Remember when Mets owner Fred Wilpon coined the famous phrase “Carl Crawford money” when describing what it would cost to keep then Mets shortstop Jose Reyes from bolting for free agency? I was reminded of that on Sunday when Nick Cafardo of the Boston Globe wrote:
“In the first five years of his seven-year contract (two with Boston and three with the Dodgers), Carl Crawford has played in 451 of a potential 810 games, and has had 436 hits in 1,582 at-bats (.276 ) with 32 homers, 168 RBIs, and 71 stolen bases. The next two years of his contract will pay him $43.464 million.”
Keep an eye on the Atlanta Braves rebuild. The top three prospects involved in trades this offseason were all acquired by the Braves according to J.J. Cooper of Baseball America. SS Dansby Swanson, LHP Sean Newcomb and RHP Aaron Blairsit ranked first, second and third on Cooper’s Top 25 Prospects who were dealt this winter.
The Atlanta Braves already had the No. 2 ranked farm system according to ESPN’s Keith Law last August, and I’m not sure if these additions change anything. But the Braves will soon be one to contend with in the NL East, though I wouldn’t worry about them this year.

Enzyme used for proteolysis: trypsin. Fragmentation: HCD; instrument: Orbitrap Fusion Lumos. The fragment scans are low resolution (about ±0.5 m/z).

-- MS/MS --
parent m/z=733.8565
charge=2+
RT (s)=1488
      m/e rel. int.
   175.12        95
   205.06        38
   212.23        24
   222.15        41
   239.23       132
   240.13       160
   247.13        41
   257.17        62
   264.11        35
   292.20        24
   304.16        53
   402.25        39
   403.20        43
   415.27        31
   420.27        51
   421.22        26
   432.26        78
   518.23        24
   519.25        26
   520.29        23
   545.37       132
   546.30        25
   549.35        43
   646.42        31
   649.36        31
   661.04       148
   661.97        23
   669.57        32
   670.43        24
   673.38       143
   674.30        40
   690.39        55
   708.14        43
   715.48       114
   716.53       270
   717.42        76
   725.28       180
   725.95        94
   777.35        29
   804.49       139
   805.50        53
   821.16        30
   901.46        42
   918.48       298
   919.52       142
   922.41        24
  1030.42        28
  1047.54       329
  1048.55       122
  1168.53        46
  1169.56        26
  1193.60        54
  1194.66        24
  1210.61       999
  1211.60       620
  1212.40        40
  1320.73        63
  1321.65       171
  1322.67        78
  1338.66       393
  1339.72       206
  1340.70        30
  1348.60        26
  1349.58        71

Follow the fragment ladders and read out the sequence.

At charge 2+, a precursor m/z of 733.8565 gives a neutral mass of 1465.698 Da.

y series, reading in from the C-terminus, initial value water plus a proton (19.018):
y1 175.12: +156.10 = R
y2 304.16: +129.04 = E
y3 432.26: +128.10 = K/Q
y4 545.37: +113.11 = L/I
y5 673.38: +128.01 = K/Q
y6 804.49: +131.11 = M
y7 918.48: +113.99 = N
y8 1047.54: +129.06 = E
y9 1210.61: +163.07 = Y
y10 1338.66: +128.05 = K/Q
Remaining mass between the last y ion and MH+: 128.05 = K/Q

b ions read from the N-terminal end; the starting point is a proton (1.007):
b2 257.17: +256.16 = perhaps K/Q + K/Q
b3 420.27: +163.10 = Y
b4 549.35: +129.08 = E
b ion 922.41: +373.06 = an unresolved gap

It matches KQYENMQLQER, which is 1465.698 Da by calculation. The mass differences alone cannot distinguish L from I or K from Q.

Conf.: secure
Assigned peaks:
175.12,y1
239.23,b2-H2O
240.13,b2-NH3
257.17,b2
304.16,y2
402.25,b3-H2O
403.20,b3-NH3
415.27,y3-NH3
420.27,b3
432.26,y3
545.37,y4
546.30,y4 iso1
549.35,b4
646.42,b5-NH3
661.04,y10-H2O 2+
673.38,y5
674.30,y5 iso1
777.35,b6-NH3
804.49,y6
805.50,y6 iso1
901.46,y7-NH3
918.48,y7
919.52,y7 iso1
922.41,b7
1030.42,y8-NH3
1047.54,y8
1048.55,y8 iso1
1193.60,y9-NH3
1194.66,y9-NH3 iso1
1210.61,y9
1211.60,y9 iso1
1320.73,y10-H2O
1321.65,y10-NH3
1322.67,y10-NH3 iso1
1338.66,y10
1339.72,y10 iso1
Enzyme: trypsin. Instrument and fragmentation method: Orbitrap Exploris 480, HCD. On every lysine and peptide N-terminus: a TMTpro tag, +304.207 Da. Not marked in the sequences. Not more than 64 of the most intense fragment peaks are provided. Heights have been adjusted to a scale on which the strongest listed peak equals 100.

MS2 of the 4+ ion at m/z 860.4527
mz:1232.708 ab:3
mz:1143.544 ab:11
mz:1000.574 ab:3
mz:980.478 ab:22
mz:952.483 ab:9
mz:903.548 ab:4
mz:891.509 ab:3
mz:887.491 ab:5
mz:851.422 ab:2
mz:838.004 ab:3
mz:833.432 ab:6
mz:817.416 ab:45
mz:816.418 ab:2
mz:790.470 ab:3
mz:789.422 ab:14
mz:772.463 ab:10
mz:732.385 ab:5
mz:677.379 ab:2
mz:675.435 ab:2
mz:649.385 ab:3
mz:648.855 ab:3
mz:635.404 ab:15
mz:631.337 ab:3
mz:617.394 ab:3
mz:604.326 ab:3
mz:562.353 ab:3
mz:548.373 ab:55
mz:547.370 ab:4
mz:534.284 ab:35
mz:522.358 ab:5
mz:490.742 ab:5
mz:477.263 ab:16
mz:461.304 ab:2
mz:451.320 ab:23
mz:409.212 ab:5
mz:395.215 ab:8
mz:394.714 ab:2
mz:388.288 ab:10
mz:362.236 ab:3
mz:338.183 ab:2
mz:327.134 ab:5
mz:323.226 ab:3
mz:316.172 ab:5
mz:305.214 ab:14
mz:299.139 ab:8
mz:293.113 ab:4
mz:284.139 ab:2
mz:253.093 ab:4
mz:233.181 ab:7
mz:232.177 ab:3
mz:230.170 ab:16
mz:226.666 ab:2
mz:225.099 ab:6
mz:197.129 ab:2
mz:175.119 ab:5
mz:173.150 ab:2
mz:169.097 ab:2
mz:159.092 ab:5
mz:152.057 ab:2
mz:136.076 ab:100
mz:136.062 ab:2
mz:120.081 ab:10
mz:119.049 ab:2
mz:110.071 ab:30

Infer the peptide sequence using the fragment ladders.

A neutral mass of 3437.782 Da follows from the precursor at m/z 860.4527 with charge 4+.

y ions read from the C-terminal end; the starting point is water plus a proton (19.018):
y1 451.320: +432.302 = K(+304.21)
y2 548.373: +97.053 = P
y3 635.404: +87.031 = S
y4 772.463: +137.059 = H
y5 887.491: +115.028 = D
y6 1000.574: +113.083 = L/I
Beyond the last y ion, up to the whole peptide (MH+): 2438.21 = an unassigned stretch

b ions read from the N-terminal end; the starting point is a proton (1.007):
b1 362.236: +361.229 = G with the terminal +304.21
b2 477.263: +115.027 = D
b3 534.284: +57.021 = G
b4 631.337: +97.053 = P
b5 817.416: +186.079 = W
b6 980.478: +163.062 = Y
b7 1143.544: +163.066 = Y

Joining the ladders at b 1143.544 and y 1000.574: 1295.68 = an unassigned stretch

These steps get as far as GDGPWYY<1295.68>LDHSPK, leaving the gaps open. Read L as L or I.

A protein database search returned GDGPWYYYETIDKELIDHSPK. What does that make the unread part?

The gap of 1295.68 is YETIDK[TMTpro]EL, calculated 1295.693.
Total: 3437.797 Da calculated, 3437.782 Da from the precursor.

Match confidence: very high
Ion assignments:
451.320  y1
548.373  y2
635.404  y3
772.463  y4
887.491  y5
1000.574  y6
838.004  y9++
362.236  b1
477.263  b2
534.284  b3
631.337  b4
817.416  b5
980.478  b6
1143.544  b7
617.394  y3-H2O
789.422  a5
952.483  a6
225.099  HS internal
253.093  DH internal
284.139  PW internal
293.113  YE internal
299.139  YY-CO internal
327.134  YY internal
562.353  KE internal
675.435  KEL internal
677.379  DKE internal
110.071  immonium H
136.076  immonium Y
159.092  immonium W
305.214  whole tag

Here’s an interesting stat tweeted out by the Mets on Monday. Darryl Strawberry hit 85 go-ahead homeruns in his career with the Mets, a franchise record. But David Wright is right behind him in 2nd place with 83 and could possibly supplant Strawberry as soon as this season.
That’s a lot of go-ahead home runs for somebody who gets so much flak for being “un-clutch” or whatever you want to call it. Of course there’s never been any truth to that as Wright’s career .853 OPS with men on base and .883 OPS with RISP clearly illustrates.
We’re tossing around an idea that could radically change our current Disqus Commenting System. The truth is that less than 10 percent of our readership leave comments, and that number has dropped to less than 5 percent in December.
The issue is that it’s become too big to control, creates little to no revenue, and the majority of the 90 percent who don’t comment view it as an eye sore of late. While me and many of my writers personally enjoy interacting in the comments, the fact remains we’re writing less articles and are spending way too much time moderating, addressing email concerns, banning, resolving battles, editing, deleting, policing, etc.
While roughly 25 percent of all sports related sites have gotten rid of comment sections altogether – and that number keeps rising everyday – we’re pretty sure we won’t be doing anything that drastic. We haven’t made any decision yet, but we will keep all of you who do use our comment threads updated.